By Chrisleen Herard
Howard University News Service
Karon Blake was not tucked, sleeping in bed during the early hours of Jan. 7, nor was he staying up late watching cartoons in hopes that his mother wouldn’t catch him or playing quietly with his three younger siblings. The 13-year-old was instead suffering from gunshot wounds down the very street where he attended Brookland Middle School, a familiar building he wouldn’t set foot in again after sunrise hit that day.
“He was the nicest boy in my class,” a former classmate tearfully said at one of Blake’s vigils, leading up to today’s funeral. “He was always funny. He made everybody smile.”
In Northeast, D.C., at around 4 a.m., a local homeowner “heard noises and observed someone that appeared to be tampering with vehicles,” according to the Metropolitan Police Department (MPD) report. The concerned resident then went out to investigate the commotion and took his registered firearm with him to confront the alleged culprit.
The homeowner eventually called MPD about a shooting, and authorities reported seeing the resident give Blake CPR when they arrived at the 1000 block of Quincy Street Northeast. Blake, however, later succumbed to his injuries and was pronounced dead at Children’s National Hospital.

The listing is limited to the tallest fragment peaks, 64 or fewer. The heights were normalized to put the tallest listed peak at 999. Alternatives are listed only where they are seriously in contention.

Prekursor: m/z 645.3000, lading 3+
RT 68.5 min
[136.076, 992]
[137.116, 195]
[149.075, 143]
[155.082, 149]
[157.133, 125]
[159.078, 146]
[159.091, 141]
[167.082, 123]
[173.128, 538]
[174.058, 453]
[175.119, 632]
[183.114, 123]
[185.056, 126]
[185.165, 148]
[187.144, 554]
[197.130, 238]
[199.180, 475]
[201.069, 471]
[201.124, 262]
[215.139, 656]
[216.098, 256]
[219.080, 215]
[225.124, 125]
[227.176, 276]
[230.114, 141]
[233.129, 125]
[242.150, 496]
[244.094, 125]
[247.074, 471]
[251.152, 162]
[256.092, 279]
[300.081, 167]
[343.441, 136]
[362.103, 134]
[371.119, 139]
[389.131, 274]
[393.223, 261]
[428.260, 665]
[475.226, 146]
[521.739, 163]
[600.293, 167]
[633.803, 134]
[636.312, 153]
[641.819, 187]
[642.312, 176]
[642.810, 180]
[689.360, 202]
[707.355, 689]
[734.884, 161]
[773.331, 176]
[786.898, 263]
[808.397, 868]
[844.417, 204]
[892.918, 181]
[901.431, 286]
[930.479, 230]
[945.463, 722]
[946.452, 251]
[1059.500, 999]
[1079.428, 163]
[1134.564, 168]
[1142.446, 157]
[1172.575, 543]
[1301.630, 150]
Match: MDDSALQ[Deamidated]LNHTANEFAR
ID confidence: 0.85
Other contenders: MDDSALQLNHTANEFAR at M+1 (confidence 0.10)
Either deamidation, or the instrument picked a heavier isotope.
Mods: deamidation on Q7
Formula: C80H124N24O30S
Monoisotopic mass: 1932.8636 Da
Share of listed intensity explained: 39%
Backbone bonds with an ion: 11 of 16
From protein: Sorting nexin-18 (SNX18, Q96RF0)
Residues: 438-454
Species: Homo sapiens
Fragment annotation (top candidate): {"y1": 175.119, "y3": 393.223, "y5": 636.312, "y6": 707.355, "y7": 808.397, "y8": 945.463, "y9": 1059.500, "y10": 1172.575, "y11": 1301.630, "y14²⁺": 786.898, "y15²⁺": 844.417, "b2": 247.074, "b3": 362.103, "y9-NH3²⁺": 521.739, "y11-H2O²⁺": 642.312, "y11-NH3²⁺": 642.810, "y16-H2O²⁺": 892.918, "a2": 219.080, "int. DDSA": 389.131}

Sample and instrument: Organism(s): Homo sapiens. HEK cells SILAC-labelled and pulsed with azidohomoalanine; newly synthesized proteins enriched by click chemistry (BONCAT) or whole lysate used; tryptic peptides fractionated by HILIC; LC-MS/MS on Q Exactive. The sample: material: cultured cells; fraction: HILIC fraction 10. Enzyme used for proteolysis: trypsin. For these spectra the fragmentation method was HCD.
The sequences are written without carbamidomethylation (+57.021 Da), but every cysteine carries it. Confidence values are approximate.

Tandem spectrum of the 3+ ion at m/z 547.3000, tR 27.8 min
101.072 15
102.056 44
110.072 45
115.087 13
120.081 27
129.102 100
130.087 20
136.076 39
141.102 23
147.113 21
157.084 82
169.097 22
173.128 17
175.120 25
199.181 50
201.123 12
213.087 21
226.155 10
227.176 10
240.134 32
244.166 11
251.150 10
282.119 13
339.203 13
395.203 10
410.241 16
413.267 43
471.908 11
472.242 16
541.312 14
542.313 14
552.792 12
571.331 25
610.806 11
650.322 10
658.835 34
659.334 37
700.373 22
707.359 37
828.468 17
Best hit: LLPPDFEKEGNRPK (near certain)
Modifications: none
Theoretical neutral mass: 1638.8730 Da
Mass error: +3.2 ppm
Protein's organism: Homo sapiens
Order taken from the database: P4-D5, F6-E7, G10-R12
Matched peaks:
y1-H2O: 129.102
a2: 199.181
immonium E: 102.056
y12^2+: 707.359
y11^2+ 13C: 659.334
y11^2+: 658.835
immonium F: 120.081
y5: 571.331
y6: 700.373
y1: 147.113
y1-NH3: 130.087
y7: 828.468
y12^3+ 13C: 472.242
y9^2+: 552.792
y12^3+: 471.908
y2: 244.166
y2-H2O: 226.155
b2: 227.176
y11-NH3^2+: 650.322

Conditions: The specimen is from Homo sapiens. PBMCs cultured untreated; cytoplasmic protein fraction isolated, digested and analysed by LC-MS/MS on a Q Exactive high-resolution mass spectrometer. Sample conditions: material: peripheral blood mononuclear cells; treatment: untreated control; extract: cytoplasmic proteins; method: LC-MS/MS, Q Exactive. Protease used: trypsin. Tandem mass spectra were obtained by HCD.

‘Too Much Misinformation’
What occurred between the interaction and the multiple gunshots that echoed in the air shortly after remains unknown. While police continue to withhold information and a criminal charge due to the ongoing investigation, residents have run with their own stories about what happened that morning to make sense of a young teen losing his life in their neighborhood.
“I’m asking our D.C. family to uphold our D.C. values and to be respectful to one another, and patient as we go through this judicial process,” D.C. Police Chief Robert J. Contee III said passionately during a news conference.
“There has been too much misinformation swirling around this incident,” Contee said. “Too many people have made assumptions about this case, and it is unfair to the grieving family.”
One assumption has led some to believe that the fatal shooting was done intentionally with a racial undertone. However, Contee revealed at the press conference that the D.C. resident is an African-American male and a government worker, who has been placed on administrative leave.